Copathogens of patients with COVID-19 have not been previously reported in the literature. Testing for copathogens was done in some, but not all, patients in our cohort, and we found that <10% of tested patients were positive for influenza A virus, influenza B virus, and parainfluenza virus. It is worth noting that the antibody-positive rate of mycoplasma and Chlamydia were relatively high.
The initial admission CURB-65 score of most patients was not high, and yet the outcome of all the patients was death. This indicates that the clinical course of COVID-19 develops rapidly, so the CURB-65 at the beginning of admission cannot be used as a guide of severity. Patients with COVID-19 need to be closely monitored after admission
From a practical standpoint, doctors equipped with protective suits and helmets have great difficulties in closely examining patients with standard techniques, such as auscultation and observing for signs of shortness of breath. Therefore, laboratory findings and chest CT scan become critical in monitoring disease progress and treatment outcome. We determined that the presence of bilateral pneumonia and progressive radiographic deterioration on follow-up CT scan may be risk factors for poor prognosis (26). It should be noted that the administration of multiple antibiotics did not change the outcome of the disease in our series. Rational use of antibiotics should thus be exercised. It is also not known if any of the therapies used in COVID-19, such as steroids, may actually be counterproductive and lead to increased morbidity or mortality.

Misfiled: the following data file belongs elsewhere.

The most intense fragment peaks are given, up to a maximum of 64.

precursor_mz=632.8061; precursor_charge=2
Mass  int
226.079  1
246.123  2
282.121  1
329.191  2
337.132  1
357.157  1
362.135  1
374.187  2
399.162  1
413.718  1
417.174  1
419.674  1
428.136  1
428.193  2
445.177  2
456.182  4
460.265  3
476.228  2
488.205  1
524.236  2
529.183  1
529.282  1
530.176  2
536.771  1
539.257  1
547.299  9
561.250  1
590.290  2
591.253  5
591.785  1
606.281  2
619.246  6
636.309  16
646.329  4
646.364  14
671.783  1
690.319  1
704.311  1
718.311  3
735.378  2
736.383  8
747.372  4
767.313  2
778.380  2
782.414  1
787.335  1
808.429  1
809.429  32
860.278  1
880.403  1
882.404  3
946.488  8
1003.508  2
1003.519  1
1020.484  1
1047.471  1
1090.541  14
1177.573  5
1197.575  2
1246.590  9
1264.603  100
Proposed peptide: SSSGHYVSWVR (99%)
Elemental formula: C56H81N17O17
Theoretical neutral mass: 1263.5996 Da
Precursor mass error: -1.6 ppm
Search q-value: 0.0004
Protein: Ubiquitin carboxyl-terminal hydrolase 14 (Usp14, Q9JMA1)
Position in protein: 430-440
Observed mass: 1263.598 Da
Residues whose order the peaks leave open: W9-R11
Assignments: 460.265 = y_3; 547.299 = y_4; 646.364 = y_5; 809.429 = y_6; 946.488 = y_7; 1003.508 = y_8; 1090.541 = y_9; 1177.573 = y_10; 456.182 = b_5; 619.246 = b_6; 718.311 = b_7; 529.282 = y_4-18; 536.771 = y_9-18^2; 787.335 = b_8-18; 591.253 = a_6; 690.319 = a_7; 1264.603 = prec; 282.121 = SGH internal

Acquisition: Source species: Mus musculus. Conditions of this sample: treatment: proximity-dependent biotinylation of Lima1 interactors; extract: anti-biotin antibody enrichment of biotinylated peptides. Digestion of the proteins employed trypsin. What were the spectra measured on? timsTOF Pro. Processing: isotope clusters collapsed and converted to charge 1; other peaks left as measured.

This study has some limitations. First, only fatal cases of COVID-19 were included. A prospective study including patients with fatal and nonfatal disease will provide more conclusive and valuable data. Second, pathological findings were not available. Third, although eosinophilopenia was found in almost all patients in this series, it can also occur in many patients with nonfatal severe and moderate disease, based on our clinical observations (unpublished results). Therefore, additional studies are needed to confirm the prognostic value of eosinophilopenia in patients with COVID-19.
Conclusions In summary, most cases of death from COVID-19 were males over 50 years of age with noncommunicable chronic diseases, such as hypertension, diabetes, and coronary heart diseases. The patients mainly died of multiple organ failure. Early onset of shortness of breath might be predictive of demise, and eosinophilopenia may indicate a poor prognosis. The use of a combination of more than three antimicrobial drugs appears to offer no benefit to the outcome of this group of patients
Reference & source information: https://www.atsjournals.org/